From: Philippe Verdy (email@example.com)
Date: Sun Aug 10 2003 - 19:36:17 EDT
On Monday, August 11, 2003 12:27 AM, Kenneth Whistler <firstname.lastname@example.org> wrote:
> A point I keep trying to make, but which often gets overlooked
> by people trying to code Unicode mechanisms for dealing with
> edge cases, is that the design goal of the Unicode Standard is,
> and always has been, to represent *plain text content*. It
> cannot, and should not, IMO, deal with requirements for
> representing arbitrarily fine distinctions of typographical
> detail in all manuscripts and other documents in all writing
> systems of the world.
Spacing diacritics are not "on the edge" of the standard, when they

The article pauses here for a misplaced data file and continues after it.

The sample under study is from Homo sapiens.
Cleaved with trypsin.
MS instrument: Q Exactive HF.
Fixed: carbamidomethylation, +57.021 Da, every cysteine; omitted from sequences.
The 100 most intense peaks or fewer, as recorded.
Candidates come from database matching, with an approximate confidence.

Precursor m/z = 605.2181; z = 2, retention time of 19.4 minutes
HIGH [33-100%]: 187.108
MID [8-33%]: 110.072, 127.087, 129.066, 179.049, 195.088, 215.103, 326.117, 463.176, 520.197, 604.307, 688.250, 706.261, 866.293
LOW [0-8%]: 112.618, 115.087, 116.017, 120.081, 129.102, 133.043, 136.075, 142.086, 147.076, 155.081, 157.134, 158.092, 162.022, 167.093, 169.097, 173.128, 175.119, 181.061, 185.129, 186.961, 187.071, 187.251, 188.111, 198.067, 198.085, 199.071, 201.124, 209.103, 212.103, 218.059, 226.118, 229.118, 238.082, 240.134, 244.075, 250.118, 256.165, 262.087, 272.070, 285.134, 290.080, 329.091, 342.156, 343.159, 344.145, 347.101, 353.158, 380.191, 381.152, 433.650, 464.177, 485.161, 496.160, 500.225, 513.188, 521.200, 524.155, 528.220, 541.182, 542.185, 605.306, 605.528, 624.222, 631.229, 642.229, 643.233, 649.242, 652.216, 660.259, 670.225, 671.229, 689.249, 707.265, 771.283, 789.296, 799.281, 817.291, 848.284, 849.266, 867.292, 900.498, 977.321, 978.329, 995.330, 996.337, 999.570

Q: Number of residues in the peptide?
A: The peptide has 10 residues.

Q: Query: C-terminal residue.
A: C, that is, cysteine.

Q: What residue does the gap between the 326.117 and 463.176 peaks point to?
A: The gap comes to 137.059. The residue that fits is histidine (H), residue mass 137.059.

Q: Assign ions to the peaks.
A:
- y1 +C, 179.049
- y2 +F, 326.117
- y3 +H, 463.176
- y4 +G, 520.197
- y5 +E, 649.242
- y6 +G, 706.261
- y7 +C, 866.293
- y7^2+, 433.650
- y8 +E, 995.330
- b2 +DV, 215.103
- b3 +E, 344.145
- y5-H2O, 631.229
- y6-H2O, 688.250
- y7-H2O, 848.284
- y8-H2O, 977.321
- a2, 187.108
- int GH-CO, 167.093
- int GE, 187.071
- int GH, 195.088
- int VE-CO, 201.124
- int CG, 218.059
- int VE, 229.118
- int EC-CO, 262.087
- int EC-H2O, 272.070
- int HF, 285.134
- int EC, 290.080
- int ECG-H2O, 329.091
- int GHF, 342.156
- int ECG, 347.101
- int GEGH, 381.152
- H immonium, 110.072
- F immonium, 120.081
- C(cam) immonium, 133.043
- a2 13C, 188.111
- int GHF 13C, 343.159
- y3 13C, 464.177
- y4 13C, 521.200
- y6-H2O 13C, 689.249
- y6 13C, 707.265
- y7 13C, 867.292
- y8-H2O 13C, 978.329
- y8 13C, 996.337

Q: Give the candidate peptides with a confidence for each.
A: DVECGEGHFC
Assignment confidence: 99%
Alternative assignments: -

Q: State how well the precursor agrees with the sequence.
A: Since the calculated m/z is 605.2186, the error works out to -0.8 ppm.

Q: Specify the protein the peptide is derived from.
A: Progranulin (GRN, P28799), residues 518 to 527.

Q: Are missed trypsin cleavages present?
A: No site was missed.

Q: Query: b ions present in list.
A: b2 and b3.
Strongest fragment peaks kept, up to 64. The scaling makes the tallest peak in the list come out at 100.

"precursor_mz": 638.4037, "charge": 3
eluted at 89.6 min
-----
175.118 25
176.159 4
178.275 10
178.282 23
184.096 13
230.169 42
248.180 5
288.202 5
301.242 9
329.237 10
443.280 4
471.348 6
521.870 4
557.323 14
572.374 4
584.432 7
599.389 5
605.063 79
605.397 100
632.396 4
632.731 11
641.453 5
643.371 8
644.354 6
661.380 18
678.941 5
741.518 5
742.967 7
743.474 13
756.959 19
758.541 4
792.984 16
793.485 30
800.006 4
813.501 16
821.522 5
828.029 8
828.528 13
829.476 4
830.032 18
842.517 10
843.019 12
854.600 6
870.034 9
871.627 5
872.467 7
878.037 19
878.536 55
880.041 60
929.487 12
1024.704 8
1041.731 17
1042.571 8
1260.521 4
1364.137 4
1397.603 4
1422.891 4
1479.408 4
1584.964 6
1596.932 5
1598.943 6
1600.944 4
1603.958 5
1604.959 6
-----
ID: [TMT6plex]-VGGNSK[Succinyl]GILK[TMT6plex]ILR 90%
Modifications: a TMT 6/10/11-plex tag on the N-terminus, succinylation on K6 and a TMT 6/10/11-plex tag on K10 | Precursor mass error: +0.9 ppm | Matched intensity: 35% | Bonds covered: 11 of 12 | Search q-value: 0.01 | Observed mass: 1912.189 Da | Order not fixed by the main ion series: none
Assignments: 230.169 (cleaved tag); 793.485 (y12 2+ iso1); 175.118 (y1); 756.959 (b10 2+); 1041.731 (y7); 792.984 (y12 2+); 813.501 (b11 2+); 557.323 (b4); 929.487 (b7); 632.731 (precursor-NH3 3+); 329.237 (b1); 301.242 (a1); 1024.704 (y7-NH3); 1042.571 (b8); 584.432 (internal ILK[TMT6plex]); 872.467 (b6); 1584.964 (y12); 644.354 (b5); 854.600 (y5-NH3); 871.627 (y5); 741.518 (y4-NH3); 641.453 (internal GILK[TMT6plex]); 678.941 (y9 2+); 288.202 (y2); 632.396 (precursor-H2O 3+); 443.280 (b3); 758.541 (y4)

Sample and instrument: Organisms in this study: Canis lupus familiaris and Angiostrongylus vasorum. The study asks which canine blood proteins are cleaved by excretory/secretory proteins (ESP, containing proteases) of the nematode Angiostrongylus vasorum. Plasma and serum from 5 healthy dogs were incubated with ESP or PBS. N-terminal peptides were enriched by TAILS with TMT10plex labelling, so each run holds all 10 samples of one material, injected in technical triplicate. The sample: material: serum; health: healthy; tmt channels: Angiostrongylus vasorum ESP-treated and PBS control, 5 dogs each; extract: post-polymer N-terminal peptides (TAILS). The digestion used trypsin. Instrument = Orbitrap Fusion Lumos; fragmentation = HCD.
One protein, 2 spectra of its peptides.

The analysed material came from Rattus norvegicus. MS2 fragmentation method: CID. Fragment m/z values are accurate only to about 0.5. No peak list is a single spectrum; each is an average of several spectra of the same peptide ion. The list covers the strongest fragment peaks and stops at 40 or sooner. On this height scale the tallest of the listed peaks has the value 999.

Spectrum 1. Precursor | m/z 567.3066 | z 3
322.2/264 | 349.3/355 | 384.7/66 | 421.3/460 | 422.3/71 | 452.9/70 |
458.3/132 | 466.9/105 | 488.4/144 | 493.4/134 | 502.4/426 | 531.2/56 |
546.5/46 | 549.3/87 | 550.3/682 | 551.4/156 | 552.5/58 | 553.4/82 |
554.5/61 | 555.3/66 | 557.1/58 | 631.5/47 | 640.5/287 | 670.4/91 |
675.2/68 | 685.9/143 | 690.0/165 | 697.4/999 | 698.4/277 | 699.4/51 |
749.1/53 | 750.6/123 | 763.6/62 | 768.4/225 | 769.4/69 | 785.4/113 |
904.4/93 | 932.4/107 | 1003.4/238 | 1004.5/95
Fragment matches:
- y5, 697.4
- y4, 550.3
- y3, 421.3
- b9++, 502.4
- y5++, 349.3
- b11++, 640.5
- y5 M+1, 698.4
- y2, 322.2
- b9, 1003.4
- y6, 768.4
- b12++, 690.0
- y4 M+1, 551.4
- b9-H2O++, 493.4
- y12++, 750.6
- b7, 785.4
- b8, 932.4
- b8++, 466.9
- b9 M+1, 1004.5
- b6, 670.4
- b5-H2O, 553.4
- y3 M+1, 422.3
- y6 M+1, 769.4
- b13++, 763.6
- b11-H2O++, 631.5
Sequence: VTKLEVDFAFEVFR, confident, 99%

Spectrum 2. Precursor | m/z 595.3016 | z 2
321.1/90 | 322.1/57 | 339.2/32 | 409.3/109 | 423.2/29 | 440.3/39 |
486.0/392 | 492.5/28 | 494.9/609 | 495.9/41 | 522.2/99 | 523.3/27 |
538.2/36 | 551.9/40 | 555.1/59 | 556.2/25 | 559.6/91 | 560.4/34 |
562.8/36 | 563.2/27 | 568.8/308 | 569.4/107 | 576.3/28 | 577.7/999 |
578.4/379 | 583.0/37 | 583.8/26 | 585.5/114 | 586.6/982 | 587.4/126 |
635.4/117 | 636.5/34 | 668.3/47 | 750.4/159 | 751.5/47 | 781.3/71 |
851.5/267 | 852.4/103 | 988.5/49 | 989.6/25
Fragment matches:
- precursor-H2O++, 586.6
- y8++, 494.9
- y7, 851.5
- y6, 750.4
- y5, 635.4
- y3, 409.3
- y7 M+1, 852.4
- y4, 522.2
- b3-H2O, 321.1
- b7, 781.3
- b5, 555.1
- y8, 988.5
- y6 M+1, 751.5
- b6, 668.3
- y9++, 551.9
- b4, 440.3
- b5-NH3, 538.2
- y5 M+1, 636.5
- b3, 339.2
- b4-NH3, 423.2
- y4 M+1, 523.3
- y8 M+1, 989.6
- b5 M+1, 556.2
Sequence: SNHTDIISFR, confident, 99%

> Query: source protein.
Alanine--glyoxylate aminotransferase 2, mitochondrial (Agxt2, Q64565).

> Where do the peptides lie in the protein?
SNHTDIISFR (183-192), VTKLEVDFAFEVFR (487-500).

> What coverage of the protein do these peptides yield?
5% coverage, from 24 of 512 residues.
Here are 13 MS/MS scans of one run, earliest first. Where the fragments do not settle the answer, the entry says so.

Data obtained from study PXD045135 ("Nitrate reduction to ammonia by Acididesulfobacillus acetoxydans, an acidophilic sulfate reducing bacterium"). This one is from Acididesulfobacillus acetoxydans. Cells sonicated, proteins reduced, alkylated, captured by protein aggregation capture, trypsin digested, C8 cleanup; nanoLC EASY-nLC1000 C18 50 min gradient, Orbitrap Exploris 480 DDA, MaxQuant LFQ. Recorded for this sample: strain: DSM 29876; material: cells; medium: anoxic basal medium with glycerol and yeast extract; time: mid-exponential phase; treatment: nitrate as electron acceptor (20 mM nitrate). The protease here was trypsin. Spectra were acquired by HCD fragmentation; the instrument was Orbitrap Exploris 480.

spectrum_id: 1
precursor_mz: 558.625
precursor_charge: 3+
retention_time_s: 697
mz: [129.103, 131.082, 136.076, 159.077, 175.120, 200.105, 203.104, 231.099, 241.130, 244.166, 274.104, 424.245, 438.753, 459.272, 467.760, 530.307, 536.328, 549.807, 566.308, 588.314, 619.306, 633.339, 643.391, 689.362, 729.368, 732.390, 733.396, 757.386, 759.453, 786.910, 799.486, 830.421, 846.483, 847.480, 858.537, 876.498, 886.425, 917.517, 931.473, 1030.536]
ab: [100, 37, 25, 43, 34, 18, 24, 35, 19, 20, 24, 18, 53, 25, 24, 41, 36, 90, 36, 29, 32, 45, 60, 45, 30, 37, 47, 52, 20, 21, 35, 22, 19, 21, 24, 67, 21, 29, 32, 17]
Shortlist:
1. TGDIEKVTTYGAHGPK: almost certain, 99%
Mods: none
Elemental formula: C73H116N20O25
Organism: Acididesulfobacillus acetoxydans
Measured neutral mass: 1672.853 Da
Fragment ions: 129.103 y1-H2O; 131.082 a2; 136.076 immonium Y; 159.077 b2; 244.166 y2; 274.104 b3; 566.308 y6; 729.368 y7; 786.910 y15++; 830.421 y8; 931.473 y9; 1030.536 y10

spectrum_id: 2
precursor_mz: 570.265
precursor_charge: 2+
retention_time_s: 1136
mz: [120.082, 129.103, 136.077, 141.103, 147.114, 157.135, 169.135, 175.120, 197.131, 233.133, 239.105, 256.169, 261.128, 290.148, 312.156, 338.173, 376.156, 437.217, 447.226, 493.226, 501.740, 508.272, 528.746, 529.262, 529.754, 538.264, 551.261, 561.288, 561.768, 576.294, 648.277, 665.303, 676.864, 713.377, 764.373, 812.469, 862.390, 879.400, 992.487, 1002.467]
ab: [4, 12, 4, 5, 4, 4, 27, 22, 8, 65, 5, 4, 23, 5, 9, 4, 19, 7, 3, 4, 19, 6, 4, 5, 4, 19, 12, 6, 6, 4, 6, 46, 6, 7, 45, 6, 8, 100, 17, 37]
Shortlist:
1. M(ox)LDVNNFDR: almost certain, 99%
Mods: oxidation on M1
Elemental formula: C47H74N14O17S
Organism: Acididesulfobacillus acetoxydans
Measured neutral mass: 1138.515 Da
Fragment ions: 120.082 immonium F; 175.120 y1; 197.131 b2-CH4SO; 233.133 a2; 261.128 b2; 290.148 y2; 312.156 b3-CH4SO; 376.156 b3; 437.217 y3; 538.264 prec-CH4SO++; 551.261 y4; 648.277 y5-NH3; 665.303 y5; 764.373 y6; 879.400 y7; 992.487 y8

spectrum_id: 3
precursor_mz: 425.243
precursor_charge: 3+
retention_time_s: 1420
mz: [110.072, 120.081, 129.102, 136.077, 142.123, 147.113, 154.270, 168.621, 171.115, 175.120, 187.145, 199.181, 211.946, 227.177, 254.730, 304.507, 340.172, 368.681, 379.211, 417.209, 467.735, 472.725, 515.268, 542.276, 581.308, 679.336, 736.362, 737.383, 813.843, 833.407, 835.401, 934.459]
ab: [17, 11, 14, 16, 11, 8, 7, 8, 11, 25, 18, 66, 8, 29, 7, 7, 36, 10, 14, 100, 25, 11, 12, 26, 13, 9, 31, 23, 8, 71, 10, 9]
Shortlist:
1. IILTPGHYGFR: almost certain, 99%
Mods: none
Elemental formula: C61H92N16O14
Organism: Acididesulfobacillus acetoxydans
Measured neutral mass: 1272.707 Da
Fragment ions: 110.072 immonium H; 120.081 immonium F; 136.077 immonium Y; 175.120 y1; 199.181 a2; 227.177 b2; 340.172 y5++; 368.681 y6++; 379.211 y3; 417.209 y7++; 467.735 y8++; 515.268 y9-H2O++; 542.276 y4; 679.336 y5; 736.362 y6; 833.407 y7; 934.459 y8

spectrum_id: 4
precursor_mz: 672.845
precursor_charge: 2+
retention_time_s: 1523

are already given a full block and handled there as symbols (not as
letters as suggested in some parts of UAX's), with their own identity
independant of their actual glyphic representation. I am not
discussing about the typesetting of these grapheme clusters but
really about the textual semantics of such combining sequences
with an invisible base character, affecting all their properties and
not fully described in the various standard annexes. Due to the
huge legacy use of SPACE+diacritics in legacy text, and the
already normative parts of some standard annexes, it will be hard
to correct the behavior or change the text of these annexes.
And it's where a new better base character than SPACE could
help solve cleanly the ambiguities.
-- Philippe. Spams non tolérés: tout message non sollicité sera rapporté à vos fournisseurs de services Internet.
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